Similarly, “reflection” can be a look back or a processing of something that has already occurred, but it has another meaning–it can be an echo. The act of reflection in sound is when a sound wave bounces off of a surface and returns. Movement can behave in the same way. It can create an echo. I’m interested in riding this echo; listening to the memory and resonance of an action in my body and allowing my whole sensory system to process it. I often ask myself “What does the movement feel like?” while I’m performing, to help keep me in the moment. Cold, tense, empty, sweaty, or powerful, these are all physical sensations that have abstract connections to emotion. I guess the ultimate point of it all in dance, is that an audience gets an emotional response to viewing the physical events happening within the body of the performer. Ideally, it makes the viewer feel something. Feel alive.

How does your work fit in with that definition?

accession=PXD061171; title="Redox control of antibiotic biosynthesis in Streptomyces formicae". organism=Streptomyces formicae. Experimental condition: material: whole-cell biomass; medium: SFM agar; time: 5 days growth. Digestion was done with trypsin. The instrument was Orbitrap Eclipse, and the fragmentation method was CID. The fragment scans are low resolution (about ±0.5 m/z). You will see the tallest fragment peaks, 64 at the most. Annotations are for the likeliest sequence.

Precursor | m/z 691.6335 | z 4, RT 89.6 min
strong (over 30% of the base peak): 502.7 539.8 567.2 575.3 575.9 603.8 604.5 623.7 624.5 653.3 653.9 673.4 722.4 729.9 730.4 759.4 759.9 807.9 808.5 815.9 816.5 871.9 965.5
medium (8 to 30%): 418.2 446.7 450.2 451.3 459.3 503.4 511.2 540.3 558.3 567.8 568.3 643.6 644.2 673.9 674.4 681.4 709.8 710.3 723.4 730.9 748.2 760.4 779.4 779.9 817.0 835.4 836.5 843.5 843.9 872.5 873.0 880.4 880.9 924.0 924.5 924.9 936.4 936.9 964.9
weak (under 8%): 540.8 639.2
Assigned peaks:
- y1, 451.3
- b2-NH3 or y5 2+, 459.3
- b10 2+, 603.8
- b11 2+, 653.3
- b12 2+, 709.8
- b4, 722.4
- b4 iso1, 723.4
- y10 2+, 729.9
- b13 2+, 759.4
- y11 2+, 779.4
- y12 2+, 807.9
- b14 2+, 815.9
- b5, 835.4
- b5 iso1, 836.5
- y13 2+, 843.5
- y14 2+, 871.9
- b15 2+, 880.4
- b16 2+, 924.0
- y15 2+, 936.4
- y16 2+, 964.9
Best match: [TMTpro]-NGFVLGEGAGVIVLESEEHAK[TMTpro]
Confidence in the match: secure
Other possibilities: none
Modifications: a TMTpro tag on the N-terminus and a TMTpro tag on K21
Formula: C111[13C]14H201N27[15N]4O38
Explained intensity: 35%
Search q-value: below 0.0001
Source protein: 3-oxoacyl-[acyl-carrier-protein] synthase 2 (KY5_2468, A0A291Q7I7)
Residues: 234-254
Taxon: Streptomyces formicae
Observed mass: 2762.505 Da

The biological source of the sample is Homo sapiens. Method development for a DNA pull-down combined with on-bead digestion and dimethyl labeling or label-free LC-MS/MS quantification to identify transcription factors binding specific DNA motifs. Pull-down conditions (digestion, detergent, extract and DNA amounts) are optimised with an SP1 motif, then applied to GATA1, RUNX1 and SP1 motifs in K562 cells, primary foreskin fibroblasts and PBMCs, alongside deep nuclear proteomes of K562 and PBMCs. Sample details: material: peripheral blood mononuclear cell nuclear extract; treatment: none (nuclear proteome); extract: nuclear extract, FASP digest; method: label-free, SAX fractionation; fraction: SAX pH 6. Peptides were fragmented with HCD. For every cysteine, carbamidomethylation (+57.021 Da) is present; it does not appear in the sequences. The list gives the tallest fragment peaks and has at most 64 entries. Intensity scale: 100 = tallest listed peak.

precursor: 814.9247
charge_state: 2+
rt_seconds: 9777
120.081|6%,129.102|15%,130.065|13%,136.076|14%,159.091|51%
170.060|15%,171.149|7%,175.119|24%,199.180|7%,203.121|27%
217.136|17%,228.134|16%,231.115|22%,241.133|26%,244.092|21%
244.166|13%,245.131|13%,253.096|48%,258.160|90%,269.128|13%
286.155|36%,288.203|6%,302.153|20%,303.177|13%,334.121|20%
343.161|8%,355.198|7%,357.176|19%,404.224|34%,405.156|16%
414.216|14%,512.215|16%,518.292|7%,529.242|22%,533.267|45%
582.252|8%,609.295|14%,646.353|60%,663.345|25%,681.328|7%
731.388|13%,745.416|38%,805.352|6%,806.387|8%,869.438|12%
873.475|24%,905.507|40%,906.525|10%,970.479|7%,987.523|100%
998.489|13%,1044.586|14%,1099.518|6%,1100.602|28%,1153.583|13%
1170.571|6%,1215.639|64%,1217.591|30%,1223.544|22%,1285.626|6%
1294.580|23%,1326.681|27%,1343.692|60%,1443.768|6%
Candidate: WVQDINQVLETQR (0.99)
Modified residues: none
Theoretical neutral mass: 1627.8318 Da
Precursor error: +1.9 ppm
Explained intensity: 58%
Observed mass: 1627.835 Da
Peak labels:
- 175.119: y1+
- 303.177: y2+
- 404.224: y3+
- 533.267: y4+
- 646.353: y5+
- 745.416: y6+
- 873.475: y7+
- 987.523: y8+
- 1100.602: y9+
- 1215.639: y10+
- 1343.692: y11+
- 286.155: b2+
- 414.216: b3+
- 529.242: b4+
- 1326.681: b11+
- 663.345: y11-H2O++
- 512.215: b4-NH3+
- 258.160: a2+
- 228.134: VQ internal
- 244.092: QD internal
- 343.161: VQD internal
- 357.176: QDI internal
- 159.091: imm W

AR: I’m in the very early stages of a solo for myself…it’s untitled at the moment.  After becoming so deeply embedded in the community and aesthetic of Israeli modern dance, I now find myself back in New York, with an ocean separating me from the dancers and people who formed and defined most of my professional career thus far. Now I feel I can begin the real process of reflection. From this distance, I can decide what in my dancing I want to hold on to and take with me. What was someone else’s vision of me, and what is my own? I think in the research for this solo, I’m trying to understand myself in this new context of NYC. How will I chose to move, now that I am filled with  knowledge that I didn’t have 4 years ago, last time I was New York? It will be a solo about sorting and searching and re-searching. Unwinding myself and my habits or familiarities. The time I’m spending in the studio is really just an exploration of how I want to move now. I hope that the solo will be some sort of  response or answer to the questions I’m posing for myself. But we’ll see! I’m more interested in what I don’t know yet…